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XX by Angela Chadwick

XX Angela ChadwickThe opening paragraph of ‘XX’ by Angela Chadwick is as good as any to sum up the premise of her debut novel published last year: “After years of controversial research, scientists at Portsmouth University’s Centre for Reproductive Medicine have this morning announced plans to create IVF babies from two women. They’re pushing for a change to the Human Fertilisation and Embryology Act that will make it legal to fertilise an egg with genetic material from a second female.” Lesbian couple Rosie and Jules are quick to take up the opportunity to have a baby of their own through the means of a groundbreaking clinical trial, but a backlash from right-wing movements inevitably creates problems along the way. Continue reading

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Wellcome Book Prize: Mind on Fire and Murmur

Mind on Fire Arnold Thomas FanningI am approaching the end of shadowing this year’s Wellcome Book Prize, and I have followed two books which explore gender as the central theme (The Trauma Cleaner and Amateur) with two books primarily concerned with mental health. ‘Mind on Fire: A Memoir of Madness and Recovery’ by Arnold Thomas Fanning is a memoir which outlines his experience of bipolar disorder in the late 1990s. Having first suffered from depression at the age of 20 following the death of his mother, he had a breakdown in his late twenties while living in Dublin after quitting his job to concentrate on writing in 1997. He was hospitalised several times and also spent time homeless in London amid periods of mania. The narrative has been pieced together from his own fragmented memories, medical records and interviews with those who were involved at the time. The opening section is a frank stream of consciousness told in the second person while the rest of the narrative is told primarily in the present tense. Continue reading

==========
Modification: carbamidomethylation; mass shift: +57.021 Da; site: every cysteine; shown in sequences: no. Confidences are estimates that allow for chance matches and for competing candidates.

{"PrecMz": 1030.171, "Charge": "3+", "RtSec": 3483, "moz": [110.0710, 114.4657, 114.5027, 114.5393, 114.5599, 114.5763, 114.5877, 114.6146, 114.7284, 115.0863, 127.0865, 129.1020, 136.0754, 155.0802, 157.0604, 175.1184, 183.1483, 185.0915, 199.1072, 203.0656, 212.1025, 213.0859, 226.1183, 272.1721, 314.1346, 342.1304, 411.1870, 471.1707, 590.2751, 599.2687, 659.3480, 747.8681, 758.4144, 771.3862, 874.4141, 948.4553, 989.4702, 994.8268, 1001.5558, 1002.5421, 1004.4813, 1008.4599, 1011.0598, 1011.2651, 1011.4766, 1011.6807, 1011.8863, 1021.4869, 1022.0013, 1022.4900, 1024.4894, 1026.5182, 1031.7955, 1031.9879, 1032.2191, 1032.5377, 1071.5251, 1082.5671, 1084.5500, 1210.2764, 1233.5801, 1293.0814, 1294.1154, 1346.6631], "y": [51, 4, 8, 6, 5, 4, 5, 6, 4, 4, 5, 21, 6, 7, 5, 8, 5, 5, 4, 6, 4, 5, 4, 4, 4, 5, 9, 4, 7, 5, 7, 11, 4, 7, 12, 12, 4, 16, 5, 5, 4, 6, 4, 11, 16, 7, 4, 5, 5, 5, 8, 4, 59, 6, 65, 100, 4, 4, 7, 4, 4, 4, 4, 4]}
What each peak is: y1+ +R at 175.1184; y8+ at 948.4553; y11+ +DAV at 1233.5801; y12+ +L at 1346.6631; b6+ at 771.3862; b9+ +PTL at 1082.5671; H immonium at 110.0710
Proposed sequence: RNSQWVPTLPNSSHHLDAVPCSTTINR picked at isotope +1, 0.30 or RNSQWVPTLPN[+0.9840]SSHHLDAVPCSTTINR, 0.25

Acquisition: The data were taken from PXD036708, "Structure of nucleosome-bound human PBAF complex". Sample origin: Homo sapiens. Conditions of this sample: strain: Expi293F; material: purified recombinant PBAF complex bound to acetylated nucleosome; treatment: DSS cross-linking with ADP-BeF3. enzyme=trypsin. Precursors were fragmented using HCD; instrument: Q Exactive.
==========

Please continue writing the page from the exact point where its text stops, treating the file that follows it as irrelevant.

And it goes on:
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The Wellcome Book Prize 2019 Shortlist

Wellcome Book Prize 2019 Shortlist

The Wellcome Book Prize shortlist was announced earlier this week and the six titles are:

Murmur by Will Eaves
Mind on Fire by Arnold Thomas Fanning
Heart by Sandeep Jauhar
The Trauma Cleaner by Sarah Krasnostein
Amateur by Thomas Page McBee
My Year of Rest and Relaxation by Ottessa Moshfegh

From what we have read between us so far, the shadow panel has also come up with our own shortlist of seven titles (due to a tie on a couple), four of which overlap with the official shortlist: